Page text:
0. Peter van Inwagen, “It Is Wrong Everywhere, Always, for Anyone, to Believe Anything on Insufficient Evidence” (this was written before the big disagreement discussion started, which is why I’m giving it a “0” instead of a “1”, but it’s often referred to, and it’s easy and fun to read, so I’m including it)
1. Richard Feldman, “Reasonable Religious Disagreements”
2. Thomas Kelly, “The Epistemic Significance of Disagreement”
3. David Christensen, “Epistemology of Disagreement: The Good News”
4. Jennifer Lackey, “A Justificationist View of Disagreement’s Epistemic Significance”
5. Thomas Kelly, “Peer Disagreement and Higher Order Evidence”
6. David Enoch, “Not Just a Truthometer: Taking Oneself Seriously (but not Too Seriously) in Cases of Peer Disagreement”
7. Nathan L. King, “Disagreement: What’s the Problem? Or a Good Peer Is Hard to Find” Report

Vaughn
Vaughn
Reply to  Robert A Gressis
1 year ago

I just want to say that on all four threads about these crash courses I think this is the best comment so far, as it most closely conforms to the basic idea: not too many readings to the point that it’s not really a “1-week crash course”, but enough that it has a plan and structure to it and isn’t just one or two idiosyncratic tossed-off suggestions. The point is to give someone a *coherent set* of readings that is of a manageable length, as a *starting* point rather than an ending point, and I think your comment does that beautifully (although I am not familiar with the disagreement literature myself, so I can’t judge the *contents* of your list). Report

Robert A Gressis
Robert A Gressis
Reply to  Justin Weinberg
1 year ago

Thanks very much, guys! If you’d like, I can also give brief descriptions of each essay (except the Enoch one, which i’d have to reread). Report

Vaughn
Vaughn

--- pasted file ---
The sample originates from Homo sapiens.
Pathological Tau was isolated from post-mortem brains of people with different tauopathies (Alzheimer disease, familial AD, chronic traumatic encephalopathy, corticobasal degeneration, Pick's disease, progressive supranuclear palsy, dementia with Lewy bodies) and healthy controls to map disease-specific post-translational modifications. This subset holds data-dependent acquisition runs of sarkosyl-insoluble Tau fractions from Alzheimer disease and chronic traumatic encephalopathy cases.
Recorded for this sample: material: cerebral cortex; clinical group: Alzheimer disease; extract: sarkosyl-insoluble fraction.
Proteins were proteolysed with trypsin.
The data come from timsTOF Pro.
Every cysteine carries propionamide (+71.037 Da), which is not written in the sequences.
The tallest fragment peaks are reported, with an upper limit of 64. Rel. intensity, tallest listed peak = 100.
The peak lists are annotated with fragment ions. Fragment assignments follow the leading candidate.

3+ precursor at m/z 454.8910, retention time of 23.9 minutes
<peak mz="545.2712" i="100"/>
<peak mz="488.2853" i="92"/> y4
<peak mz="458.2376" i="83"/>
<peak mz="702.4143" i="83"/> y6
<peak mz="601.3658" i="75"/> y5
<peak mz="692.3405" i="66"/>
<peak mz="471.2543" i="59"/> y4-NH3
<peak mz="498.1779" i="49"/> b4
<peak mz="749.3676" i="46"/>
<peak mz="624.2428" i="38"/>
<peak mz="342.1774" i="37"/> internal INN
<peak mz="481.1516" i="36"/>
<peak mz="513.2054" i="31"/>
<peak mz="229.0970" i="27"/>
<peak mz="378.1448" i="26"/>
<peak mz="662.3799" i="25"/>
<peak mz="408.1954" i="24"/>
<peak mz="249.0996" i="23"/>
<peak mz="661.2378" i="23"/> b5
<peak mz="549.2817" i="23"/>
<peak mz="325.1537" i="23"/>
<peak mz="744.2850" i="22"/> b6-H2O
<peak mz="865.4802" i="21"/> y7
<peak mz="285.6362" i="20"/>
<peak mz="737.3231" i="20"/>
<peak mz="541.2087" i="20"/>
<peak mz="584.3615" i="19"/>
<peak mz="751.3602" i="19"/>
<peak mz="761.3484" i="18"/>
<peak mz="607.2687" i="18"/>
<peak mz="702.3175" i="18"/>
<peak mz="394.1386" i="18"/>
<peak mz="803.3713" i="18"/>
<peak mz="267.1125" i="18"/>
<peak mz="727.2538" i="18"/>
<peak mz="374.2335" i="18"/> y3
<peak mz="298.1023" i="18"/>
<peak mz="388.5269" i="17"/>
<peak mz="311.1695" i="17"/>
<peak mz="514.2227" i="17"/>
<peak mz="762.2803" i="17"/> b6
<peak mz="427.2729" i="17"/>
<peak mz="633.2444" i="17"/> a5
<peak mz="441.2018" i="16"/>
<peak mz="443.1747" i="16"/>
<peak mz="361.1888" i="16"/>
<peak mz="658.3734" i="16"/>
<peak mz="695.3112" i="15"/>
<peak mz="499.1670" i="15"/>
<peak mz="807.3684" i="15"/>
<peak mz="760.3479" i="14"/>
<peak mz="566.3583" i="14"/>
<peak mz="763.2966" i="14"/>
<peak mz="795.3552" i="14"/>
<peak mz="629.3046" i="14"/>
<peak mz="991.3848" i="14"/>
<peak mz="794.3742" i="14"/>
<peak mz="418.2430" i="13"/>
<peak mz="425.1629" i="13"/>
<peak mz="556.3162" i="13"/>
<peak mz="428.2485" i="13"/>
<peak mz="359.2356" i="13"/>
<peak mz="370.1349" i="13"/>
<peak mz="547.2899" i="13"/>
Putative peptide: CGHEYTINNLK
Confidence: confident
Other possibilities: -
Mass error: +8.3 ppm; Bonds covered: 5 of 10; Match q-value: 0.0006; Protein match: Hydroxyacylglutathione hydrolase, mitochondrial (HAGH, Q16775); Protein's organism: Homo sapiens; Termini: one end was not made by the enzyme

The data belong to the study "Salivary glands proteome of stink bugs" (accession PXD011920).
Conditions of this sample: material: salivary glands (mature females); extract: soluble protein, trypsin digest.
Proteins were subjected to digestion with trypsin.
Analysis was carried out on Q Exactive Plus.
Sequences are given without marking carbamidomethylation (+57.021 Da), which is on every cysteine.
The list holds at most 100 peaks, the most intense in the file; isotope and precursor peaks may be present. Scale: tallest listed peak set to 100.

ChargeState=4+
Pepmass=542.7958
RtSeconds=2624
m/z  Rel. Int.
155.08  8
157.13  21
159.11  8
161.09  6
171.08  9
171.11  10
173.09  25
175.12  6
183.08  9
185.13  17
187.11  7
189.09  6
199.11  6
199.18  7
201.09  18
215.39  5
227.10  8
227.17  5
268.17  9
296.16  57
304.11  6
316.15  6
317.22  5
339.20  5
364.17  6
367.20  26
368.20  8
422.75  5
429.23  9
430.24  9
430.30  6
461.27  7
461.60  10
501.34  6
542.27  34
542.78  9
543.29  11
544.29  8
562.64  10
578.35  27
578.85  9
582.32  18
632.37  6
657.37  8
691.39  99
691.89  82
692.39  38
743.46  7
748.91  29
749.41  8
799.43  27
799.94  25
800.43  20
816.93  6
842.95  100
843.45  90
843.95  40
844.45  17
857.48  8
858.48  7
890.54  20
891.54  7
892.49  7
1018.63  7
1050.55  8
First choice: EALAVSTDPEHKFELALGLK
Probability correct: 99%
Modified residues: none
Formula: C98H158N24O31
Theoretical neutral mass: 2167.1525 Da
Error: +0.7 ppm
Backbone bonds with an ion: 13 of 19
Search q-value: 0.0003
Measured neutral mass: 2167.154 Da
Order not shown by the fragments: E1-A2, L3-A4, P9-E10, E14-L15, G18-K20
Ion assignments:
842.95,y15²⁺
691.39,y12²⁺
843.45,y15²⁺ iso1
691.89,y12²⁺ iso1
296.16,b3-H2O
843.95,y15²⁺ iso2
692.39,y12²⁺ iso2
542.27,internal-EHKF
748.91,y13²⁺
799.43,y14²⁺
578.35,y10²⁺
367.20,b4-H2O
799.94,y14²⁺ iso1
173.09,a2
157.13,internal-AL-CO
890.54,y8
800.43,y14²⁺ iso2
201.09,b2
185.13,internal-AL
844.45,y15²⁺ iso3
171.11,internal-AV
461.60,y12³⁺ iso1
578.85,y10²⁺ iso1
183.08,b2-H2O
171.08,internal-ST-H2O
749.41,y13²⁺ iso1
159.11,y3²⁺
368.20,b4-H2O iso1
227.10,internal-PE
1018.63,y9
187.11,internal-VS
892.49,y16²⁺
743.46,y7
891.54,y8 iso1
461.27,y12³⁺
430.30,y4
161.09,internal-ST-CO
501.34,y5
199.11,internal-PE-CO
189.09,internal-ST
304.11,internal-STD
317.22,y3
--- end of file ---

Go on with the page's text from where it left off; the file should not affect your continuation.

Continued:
Reply to  Justin Weinberg
1 year ago

Justin, I wonder if it might be productive to put out a *general* call for these; that is, a thread where anyone could contribute a crash course on their area of expertise, with the expectation that it would not be just one or two suggestions but rather a coherent set of 5-10 carefully-chosen readings like Robert’s, perhaps also including suggestions of journals to go to as a next step (like Natalie’s original ones). Report

Vaughn
Vaughn
Reply to  Justin Weinberg
1 year ago

Yep, I can definitely understand wanting to keep the discussion to a reasonable length.

I realized after I posted my comment, though, that I probably should have included my reasoning, which didn’t have to do with topics being more findable. Rather, I think that doing a single thread for all topics would produce lists that are more useful. Looking at the results of the threads so far (with the exception of Robert’s comment), my impression is that doing them as topic-based encourages a crowdsourcing mindset that causes people not to pay as much attention to the *coherence* of their suggestions with each other, and instead to suggest either only one or two readings or a whole laundry list. The usefulness of the exercise (for those who will use the lists) lies not in the *individual readings* suggested, but in the generation of *curated lists* of 5-10 readings that, when read together, and perhaps in a particular order, constitute a good entry point into a topic. In a thread on a single topic I think people are more likely to think of *the thread as a whole* as the resource, and their individual comment as just one small contribution to it, and so suggest a reading or two rather than a coherent set of 5-10, while in a thread with no topic restrictions people are more likely to think in terms of creating a coherent set of readings about whatever topic they personally have expertise in.